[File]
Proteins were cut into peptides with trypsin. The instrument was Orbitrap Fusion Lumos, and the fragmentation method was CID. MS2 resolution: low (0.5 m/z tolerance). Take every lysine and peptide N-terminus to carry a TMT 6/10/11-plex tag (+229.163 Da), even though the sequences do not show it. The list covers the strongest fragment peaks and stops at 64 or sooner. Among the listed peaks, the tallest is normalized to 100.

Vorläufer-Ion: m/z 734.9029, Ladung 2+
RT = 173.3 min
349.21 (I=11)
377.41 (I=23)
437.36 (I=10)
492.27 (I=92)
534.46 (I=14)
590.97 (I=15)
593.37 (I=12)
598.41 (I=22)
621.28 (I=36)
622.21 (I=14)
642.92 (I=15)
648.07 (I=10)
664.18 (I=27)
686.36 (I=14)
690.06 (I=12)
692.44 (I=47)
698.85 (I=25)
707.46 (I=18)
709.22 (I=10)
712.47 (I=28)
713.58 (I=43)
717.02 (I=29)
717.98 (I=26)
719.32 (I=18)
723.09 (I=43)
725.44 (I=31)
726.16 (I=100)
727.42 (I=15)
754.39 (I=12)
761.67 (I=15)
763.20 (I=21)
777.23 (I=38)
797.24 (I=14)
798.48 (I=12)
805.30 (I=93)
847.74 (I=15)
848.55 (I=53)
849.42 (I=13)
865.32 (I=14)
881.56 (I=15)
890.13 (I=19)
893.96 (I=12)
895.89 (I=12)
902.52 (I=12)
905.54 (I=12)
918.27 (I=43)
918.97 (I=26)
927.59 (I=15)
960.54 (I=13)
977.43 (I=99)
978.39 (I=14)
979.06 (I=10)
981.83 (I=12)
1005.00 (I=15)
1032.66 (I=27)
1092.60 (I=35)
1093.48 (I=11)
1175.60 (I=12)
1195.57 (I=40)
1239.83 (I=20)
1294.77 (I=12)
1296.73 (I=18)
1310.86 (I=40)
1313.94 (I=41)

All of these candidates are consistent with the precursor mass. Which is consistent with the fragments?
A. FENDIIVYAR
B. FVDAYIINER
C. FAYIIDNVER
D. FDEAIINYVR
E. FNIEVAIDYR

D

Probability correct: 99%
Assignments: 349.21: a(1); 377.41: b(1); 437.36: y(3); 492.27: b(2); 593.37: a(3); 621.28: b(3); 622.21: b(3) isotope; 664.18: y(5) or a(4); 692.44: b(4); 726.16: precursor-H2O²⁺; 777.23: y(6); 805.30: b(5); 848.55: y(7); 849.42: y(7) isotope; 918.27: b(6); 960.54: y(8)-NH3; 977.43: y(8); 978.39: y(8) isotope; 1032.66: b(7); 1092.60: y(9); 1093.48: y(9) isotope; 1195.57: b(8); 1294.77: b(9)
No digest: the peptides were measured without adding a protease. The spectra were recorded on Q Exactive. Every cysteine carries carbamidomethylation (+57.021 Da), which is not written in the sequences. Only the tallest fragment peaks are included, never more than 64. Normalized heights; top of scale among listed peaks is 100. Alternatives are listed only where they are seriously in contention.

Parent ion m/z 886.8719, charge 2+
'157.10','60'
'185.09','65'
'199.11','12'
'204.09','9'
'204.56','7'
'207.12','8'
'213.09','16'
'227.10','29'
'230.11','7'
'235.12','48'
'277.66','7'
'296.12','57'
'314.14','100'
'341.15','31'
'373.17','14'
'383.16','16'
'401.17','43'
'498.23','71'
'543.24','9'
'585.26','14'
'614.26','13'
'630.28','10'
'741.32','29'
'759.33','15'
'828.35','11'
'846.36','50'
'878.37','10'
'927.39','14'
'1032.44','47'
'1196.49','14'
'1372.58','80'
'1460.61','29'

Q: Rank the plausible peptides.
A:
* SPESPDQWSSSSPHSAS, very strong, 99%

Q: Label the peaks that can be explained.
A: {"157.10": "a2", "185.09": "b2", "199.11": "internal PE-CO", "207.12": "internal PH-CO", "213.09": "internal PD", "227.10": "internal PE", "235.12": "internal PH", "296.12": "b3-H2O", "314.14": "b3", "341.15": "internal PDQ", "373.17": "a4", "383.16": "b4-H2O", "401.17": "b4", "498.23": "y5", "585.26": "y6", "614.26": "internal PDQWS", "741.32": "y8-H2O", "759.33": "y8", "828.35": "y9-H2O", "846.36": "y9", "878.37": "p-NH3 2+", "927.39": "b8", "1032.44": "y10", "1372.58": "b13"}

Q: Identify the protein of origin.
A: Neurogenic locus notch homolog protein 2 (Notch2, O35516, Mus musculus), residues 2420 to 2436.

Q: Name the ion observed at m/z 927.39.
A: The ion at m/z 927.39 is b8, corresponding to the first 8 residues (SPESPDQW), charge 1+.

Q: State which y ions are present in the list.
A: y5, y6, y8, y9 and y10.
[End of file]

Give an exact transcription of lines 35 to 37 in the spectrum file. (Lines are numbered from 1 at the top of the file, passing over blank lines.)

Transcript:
777.23 (I=38)
797.24 (I=14)
798.48 (I=12)